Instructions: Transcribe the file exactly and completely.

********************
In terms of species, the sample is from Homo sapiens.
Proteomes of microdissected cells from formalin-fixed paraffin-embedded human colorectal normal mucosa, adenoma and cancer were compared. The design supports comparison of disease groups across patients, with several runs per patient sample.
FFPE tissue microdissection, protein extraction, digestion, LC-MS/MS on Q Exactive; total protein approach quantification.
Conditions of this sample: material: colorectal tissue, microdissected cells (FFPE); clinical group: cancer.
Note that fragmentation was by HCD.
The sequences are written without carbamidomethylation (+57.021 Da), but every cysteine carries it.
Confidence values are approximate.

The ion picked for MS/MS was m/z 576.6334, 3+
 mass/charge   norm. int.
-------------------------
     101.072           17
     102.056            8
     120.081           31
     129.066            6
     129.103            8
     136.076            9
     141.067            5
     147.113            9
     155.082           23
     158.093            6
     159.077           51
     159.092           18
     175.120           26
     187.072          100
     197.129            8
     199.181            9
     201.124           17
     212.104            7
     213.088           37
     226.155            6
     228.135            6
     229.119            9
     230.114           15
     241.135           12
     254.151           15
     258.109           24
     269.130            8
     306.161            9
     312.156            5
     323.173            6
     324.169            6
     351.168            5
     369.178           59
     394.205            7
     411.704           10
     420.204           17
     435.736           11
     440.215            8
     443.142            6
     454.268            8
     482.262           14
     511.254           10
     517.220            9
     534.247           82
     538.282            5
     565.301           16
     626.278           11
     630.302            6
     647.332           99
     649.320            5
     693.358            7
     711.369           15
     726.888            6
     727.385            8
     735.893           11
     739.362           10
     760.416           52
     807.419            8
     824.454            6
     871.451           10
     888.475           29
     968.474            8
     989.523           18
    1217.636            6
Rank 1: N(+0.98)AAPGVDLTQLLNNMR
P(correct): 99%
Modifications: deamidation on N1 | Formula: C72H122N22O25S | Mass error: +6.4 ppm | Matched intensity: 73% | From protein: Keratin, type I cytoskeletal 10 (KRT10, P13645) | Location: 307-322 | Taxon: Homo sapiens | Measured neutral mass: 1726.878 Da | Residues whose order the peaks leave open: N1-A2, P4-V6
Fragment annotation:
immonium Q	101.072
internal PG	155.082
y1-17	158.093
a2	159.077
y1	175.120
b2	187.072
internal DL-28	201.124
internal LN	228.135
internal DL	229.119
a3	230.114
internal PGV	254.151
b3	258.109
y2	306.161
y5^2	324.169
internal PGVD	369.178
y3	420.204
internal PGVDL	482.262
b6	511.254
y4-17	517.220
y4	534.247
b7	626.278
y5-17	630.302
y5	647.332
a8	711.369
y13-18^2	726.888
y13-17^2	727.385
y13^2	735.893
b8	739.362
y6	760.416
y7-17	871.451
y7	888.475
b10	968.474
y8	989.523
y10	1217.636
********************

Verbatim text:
In terms of species, the sample is from Homo sapiens.
Proteomes of microdissected cells from formalin-fixed paraffin-embedded human colorectal normal mucosa, adenoma and cancer were compared. The design supports comparison of disease groups across patients, with several runs per patient sample.
FFPE tissue microdissection, protein extraction, digestion, LC-MS/MS on Q Exactive; total protein approach quantification.
Conditions of this sample: material: colorectal tissue, microdissected cells (FFPE); clinical group: cancer.
Note that fragmentation was by HCD.
The sequences are written without carbamidomethylation (+57.021 Da), but every cysteine carries it.
Confidence values are approximate.

The ion picked for MS/MS was m/z 576.6334, 3+
 mass/charge   norm. int.
-------------------------
     101.072           17
     102.056            8
     120.081           31
     129.066            6
     129.103            8
     136.076            9
     141.067            5
     147.113            9
     155.082           23
     158.093            6
     159.077           51
     159.092           18
     175.120           26
     187.072          100
     197.129            8
     199.181            9
     201.124           17
     212.104            7
     213.088           37
     226.155            6
     228.135            6
     229.119            9
     230.114           15
     241.135           12
     254.151           15
     258.109           24
     269.130            8
     306.161            9
     312.156            5
     323.173            6
     324.169            6
     351.168            5
     369.178           59
     394.205            7
     411.704           10
     420.204           17
     435.736           11
     440.215            8
     443.142            6
     454.268            8
     482.262           14
     511.254           10
     517.220            9
     534.247           82
     538.282            5
     565.301           16
     626.278           11
     630.302            6
     647.332           99
     649.320            5
     693.358            7
     711.369           15
     726.888            6
     727.385            8
     735.893           11
     739.362           10
     760.416           52
     807.419            8
     824.454            6
     871.451           10
     888.475           29
     968.474            8
     989.523           18
    1217.636            6
Rank 1: N(+0.98)AAPGVDLTQLLNNMR
P(correct): 99%
Modifications: deamidation on N1 | Formula: C72H122N22O25S | Mass error: +6.4 ppm | Matched intensity: 73% | From protein: Keratin, type I cytoskeletal 10 (KRT10, P13645) | Location: 307-322 | Taxon: Homo sapiens | Measured neutral mass: 1726.878 Da | Residues whose order the peaks leave open: N1-A2, P4-V6
Fragment annotation:
immonium Q	101.072
internal PG	155.082
y1-17	158.093
a2	159.077
y1	175.120
b2	187.072
internal DL-28	201.124
internal LN	228.135
internal DL	229.119
a3	230.114
internal PGV	254.151
b3	258.109
y2	306.161
y5^2	324.169
internal PGVD	369.178
y3	420.204
internal PGVDL	482.262
b6	511.254
y4-17	517.220
y4	534.247
b7	626.278
y5-17	630.302
y5	647.332
a8	711.369
y13-18^2	726.888
y13-17^2	727.385
y13^2	735.893
b8	739.362
y6	760.416
y7-17	871.451
y7	888.475
b10	968.474
y8	989.523
y10	1217.636